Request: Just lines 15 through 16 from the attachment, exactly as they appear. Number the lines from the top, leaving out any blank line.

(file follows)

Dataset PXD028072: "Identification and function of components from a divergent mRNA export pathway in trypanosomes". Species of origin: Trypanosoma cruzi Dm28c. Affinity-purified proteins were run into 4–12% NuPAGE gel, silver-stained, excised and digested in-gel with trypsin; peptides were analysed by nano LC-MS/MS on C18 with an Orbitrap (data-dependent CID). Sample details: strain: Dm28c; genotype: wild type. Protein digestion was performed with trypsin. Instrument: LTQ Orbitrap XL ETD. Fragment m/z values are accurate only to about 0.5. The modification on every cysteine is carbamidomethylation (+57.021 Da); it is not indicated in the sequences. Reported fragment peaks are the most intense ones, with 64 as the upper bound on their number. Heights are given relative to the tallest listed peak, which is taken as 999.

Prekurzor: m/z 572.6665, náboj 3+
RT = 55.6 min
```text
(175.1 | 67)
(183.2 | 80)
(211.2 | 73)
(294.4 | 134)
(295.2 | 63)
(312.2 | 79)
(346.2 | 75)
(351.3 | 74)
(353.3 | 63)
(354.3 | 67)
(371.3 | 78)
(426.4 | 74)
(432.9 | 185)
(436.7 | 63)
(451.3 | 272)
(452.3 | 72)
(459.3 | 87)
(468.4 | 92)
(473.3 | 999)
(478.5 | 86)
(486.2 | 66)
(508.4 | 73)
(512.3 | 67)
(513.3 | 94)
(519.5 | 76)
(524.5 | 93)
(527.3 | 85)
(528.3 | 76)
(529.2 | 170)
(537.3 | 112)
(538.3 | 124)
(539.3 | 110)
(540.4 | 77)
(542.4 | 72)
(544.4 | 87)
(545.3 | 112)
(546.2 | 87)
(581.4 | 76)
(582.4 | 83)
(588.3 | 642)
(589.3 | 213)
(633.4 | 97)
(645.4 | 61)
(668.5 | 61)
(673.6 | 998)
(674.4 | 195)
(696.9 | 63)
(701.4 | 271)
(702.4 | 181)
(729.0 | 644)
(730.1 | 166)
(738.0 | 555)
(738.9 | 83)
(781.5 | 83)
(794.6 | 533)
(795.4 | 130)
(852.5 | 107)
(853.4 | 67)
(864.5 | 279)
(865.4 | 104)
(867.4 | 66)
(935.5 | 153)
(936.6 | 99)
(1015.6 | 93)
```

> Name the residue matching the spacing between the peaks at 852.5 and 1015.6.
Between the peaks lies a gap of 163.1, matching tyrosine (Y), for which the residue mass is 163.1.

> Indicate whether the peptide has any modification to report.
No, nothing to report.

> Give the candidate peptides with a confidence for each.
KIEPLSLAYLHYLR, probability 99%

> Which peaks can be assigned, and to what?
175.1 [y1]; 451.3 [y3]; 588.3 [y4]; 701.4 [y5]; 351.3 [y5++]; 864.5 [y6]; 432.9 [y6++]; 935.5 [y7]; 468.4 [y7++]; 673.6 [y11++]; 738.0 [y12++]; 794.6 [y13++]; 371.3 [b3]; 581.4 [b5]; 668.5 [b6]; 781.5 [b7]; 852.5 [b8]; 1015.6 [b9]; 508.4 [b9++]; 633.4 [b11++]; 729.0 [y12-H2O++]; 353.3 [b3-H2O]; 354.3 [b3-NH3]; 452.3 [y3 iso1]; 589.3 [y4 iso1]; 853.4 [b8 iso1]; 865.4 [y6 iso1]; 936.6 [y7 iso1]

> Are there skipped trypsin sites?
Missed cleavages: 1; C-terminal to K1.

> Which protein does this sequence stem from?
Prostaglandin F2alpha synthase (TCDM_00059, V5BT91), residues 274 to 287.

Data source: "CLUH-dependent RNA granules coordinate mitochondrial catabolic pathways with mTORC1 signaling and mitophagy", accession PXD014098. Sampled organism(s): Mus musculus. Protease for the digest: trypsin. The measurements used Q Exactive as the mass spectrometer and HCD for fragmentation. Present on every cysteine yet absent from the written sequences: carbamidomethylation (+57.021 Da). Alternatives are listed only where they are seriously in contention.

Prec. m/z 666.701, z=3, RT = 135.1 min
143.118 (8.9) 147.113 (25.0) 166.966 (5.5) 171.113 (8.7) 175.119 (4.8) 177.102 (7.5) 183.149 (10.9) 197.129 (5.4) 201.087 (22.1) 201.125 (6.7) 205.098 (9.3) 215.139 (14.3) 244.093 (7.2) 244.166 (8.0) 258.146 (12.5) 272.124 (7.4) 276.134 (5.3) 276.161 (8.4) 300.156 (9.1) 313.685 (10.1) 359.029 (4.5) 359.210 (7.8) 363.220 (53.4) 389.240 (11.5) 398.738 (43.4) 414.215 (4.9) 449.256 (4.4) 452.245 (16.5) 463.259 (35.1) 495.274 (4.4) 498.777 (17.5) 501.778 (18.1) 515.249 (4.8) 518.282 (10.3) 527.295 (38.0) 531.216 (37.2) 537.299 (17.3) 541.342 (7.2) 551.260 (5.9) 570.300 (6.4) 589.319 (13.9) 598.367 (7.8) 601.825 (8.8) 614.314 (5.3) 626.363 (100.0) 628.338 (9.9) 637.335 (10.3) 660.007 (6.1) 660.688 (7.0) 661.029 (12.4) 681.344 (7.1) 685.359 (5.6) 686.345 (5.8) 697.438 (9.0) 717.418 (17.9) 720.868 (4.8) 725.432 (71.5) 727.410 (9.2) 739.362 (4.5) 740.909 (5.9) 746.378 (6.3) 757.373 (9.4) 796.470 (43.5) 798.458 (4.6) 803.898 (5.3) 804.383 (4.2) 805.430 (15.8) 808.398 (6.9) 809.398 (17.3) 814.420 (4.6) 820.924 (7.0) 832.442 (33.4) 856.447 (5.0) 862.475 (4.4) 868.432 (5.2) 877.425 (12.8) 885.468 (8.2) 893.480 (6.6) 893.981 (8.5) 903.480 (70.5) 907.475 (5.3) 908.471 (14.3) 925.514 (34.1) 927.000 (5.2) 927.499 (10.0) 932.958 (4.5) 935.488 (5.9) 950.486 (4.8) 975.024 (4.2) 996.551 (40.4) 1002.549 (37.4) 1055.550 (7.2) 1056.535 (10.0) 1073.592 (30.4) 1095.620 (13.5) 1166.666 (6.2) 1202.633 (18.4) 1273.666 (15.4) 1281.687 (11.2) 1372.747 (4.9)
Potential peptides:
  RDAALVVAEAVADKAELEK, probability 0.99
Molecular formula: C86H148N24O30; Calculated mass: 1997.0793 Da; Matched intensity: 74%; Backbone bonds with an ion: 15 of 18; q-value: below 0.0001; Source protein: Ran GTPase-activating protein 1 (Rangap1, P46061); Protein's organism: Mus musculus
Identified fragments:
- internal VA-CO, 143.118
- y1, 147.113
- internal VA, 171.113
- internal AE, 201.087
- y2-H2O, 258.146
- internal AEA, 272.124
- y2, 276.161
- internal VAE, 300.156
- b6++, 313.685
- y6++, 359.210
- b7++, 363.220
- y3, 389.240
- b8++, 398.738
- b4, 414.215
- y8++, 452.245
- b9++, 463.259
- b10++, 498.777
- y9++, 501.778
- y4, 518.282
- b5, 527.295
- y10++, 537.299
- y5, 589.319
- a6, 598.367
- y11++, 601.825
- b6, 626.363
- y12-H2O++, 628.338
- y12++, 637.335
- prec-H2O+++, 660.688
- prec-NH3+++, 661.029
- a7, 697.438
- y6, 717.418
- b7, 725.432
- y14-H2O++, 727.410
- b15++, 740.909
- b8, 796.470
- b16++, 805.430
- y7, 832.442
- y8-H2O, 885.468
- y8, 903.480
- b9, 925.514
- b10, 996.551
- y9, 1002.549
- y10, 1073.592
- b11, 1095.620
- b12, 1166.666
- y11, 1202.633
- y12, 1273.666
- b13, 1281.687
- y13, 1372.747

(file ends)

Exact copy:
(371.3 | 78)
(426.4 | 74)